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Efforts must be made to prevent suicides

Suicides are a matter of concern (article, “Quitting life early: Suicides are preventable tragedies” by Nonika Singh, April 29). Suicide is often a permanent solution to a temporary problem. Many lives are lost every year to suicides in our country. The actual data on attempted suicides is difficult to ascertain, as many cases are not reported.  

Though one can blame TV serials and Bollywood films for the rising trend of suicide among students to some extent flaws in the education system, high handedness of teachers and changes in the family structure and culture are also responsible. 

Although suicide is a deeply personal and an individual act, suicidal behaviour is determined by a number of social factors too. Poverty, unemployment, debts and educational problems are also associated with suicide. The recent spate of farmer’s suicide in India had raised societal and governmental concern.

Suicide is a multifaceted problem and hence suicide prevention programmes should also be multidimensional. There is an urgent need to develop a national plan for suicide prevention in India. The priority areas include responsible media reporting of suicide and related issues, NGOs support, improving the capacity of primary care workers and specialist mental health services. 

Mental health professionals must adopt proactive role in suicide prevention and save the lives of thousands of young Indians. There is a need to decriminalise attempted suicide if any suicide prevention strategy has to succeed.

HARISH K. MONGA, Ferozepur City


The article has touched a sensitive issue. There are many occasions where circumstances cannot be changed but we can become happy just by bringing a change in our attitude. We should remember that peace in life comes not from the absence of conflicts but from the ability to cope with them.

True happiness lies not in things but in thoughts. Great things in one’s life are the small things and actions. Our attitudes towards our family, friends and fortune should be like an honest tenant and not like a proud owner. Our life is what our thoughts make it. We should remember that no one is free from problems.


CIC order

I read the report (April 25) that the Central Information Commission has ordered disclosure of appointments made in the Research and Analysis Wing (RAW) of the officers of Joint Secretary rank and above. It is feared that the CIC hasn’t given considered thought to the fallout of his order for it is not in sync with the rule of “Need to know”.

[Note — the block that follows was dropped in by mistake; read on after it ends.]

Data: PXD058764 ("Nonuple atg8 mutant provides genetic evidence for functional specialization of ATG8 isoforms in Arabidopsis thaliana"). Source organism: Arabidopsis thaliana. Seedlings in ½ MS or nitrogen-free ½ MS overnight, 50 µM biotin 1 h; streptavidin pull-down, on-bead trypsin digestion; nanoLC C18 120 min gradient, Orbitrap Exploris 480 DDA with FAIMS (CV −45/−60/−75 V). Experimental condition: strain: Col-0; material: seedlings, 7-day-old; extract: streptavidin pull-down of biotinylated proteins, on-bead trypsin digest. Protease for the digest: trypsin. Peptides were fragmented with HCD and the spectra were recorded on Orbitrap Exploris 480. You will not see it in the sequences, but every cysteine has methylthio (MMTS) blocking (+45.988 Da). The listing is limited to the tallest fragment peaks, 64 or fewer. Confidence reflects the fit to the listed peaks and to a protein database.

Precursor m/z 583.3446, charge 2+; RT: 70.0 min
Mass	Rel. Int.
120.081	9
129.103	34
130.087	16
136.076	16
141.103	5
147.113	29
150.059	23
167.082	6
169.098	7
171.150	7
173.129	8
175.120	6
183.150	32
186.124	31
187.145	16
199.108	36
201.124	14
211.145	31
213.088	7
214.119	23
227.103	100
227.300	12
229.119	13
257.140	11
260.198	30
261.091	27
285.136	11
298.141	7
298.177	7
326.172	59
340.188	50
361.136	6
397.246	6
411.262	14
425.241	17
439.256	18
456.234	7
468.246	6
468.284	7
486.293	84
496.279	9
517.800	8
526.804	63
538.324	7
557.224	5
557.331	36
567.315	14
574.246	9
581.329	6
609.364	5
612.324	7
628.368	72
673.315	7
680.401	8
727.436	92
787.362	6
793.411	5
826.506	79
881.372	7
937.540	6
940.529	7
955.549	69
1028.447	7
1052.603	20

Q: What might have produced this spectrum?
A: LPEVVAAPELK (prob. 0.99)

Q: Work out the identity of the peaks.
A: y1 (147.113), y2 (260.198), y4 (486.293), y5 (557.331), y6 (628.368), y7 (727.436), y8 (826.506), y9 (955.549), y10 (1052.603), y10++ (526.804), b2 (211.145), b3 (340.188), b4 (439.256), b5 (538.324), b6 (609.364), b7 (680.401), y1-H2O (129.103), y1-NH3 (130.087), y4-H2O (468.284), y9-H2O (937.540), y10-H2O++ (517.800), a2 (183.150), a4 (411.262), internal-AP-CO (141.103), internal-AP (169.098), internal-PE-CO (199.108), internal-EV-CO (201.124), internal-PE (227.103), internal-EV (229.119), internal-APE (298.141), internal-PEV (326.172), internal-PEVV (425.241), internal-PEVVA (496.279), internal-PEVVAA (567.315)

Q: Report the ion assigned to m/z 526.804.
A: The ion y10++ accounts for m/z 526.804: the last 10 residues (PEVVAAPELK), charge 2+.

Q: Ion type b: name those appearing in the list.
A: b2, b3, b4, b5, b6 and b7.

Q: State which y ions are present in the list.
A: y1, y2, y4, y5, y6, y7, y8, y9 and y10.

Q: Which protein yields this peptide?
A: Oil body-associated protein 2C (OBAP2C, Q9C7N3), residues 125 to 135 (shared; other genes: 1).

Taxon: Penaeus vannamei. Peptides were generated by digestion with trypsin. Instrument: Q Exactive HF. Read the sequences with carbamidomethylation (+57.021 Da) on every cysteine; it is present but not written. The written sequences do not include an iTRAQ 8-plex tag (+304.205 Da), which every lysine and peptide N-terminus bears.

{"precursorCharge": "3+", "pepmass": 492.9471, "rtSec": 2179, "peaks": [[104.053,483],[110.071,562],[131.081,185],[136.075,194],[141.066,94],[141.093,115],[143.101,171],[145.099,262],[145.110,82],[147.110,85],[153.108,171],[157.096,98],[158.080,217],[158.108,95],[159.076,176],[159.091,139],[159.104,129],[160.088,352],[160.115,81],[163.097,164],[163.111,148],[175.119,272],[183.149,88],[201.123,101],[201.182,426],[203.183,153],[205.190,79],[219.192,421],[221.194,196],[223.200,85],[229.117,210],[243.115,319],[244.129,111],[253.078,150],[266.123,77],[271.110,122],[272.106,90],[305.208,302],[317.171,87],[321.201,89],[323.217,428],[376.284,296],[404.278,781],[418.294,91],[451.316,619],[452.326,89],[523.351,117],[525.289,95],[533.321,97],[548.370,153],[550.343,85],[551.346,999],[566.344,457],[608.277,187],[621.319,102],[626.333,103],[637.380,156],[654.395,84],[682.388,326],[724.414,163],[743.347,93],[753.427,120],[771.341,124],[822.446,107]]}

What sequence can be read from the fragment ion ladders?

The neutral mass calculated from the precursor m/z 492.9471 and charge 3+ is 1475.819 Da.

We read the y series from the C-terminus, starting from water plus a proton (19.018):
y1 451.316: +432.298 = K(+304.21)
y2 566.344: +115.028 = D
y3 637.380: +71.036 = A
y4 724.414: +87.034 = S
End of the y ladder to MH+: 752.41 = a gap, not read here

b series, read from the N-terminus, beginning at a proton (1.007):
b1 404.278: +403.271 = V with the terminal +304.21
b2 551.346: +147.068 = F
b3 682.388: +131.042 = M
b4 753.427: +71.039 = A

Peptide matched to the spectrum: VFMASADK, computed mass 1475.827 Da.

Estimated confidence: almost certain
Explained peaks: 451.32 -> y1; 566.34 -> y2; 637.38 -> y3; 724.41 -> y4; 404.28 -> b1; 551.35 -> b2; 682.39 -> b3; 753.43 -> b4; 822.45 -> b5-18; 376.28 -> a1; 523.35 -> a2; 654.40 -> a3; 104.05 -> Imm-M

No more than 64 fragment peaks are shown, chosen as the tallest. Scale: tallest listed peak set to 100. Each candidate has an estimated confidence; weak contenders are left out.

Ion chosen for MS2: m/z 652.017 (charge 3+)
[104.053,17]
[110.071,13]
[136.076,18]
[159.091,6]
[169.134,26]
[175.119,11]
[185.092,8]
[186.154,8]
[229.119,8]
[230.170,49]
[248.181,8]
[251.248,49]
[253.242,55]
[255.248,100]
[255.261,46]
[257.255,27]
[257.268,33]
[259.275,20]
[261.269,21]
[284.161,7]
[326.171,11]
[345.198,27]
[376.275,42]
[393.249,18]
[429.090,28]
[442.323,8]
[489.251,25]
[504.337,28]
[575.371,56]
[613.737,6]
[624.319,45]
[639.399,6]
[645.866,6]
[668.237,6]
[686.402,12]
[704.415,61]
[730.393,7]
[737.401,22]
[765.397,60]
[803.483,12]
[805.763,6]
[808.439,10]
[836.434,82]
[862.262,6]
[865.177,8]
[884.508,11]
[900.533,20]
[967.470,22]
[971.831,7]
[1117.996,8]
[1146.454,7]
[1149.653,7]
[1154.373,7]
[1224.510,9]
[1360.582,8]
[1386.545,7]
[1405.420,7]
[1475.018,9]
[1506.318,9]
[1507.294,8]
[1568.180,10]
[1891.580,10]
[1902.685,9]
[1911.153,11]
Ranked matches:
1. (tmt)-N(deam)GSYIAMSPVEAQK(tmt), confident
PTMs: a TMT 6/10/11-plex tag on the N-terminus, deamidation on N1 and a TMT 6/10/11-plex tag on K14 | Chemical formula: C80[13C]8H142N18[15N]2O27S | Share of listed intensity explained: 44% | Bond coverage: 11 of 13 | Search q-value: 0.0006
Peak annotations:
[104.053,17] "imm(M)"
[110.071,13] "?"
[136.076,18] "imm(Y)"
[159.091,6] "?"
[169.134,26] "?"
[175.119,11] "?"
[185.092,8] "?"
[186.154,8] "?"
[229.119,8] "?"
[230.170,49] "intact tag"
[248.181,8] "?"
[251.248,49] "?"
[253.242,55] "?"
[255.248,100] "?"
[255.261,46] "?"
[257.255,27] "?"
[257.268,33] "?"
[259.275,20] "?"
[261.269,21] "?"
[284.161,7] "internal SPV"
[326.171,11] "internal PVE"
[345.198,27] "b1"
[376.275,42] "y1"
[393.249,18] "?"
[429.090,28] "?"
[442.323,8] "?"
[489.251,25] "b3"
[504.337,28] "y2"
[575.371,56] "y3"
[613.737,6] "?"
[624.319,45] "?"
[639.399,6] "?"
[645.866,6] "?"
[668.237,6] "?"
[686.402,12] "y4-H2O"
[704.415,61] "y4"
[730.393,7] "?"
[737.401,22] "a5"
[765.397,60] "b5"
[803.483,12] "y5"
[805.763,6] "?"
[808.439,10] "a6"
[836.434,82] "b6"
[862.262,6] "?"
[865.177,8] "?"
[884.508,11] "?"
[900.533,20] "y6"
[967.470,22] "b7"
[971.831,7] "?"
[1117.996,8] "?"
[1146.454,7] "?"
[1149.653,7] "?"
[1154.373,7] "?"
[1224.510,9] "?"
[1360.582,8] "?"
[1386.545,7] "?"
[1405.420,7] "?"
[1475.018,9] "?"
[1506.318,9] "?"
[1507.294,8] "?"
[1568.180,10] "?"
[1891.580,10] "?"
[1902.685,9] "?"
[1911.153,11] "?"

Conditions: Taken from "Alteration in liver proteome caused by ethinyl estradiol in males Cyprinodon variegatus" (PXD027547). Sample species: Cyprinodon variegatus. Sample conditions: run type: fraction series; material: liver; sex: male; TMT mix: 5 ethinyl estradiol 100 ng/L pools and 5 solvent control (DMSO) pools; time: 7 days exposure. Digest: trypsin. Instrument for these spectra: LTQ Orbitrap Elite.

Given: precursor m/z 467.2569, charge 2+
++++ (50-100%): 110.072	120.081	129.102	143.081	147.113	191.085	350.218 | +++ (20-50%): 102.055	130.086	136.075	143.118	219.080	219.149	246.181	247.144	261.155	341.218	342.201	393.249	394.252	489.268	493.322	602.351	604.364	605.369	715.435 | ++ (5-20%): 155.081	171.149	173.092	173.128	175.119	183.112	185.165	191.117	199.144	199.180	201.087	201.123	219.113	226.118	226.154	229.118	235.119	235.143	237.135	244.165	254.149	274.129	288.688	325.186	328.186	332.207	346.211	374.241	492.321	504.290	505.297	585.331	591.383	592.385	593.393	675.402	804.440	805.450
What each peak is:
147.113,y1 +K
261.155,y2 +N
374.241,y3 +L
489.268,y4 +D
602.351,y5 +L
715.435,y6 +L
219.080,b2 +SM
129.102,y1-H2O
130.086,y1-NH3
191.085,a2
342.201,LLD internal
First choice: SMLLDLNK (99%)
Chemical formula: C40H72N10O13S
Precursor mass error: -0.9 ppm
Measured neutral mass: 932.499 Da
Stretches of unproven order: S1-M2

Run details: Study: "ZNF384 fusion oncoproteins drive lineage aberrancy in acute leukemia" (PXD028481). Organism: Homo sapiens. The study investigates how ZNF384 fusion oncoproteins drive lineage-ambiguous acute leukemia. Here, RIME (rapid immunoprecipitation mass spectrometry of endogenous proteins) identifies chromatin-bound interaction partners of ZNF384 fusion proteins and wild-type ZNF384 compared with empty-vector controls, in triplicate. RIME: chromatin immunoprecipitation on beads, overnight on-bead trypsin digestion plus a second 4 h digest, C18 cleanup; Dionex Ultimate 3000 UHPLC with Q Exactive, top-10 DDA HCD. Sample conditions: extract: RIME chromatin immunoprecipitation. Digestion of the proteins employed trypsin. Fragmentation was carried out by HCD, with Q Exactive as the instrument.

What good purpose is going to be served by the disclosure except that the enemy will get on a platter for which they literally move heaven and earth. RAW is a sensitive organisation. Its working demands a high degree of secrecy.

RAW officers are entrusted sensitive assignments both inside and outside the country. In these high-risk days, disclosure of their identity is bound to lead to serious and avoidable threats to their lives and security and may undermine their performance. By the way, why is former RAW officer V.K. Singh so keen on full disclosures relating to the agency? His motives may be suspect.


US policy

To Harjap Singh Aujla’s letter (April 23) I would like to add that the tragedy of the US policy makers is that they consider Pakistan as their frontline ally in their war against terrorism. The reality is Pakistan is the epicentre of international terrorism. How long will the US live under this delusion?


Clean the IPL mess

I agree with the views expressed in the editorial, “Out on a limb: Even Modi should get a fair trial” (April 27). Lalit Modi was suspended in the midnight coup by the BCCI fearing that the Chairman of the IPL would lift the curtain and the involvement of some of the top-shots in the ugly mess of the IPL would come to light.

Lalit Modi has been cleverly given a 15-day notice to file his reply. In fact, it is the BCCI which has gained this time for covering up its misdeeds. Modi is facing charges of involvement in financial irregularities, rigging bids, proxy holdings and kickbacks in broadcast deals. There are lots of skeletons in the IPL cupboard which are likely to fall when it is opened.

Many heads will roll as new evidence comes out. The guilt of those powerful men, including the politicians, must be uncovered and they should surely be punished.

The cleaning up of the IPL must be done quickly. The IPL has become a popular sports-entertainer and must be saved and not banished.

RK KAPOOR, Chandigarh

Assess them right

Harish Dhillon’s article “Assessing school students” (April 27 gives an insight into practical problems related to the implementation of the RTE which prohibits holding back any child in a class in elementary grades. The Act proposes automatic promotion to every child to the next class but if we do not weed out and keep promoting, won’t we be subjecting the laggard children to a lot of stress later.

They will struggle to cope with the curriculum of the next class. Unless remedial measures are taken, the gap is likely to widen with the promotion of these inadequately enabled students to each next grade. And then there is a big question mark –what will happen to these children at the completion of elementary education?

RAMA KASHYAP, Chandigarh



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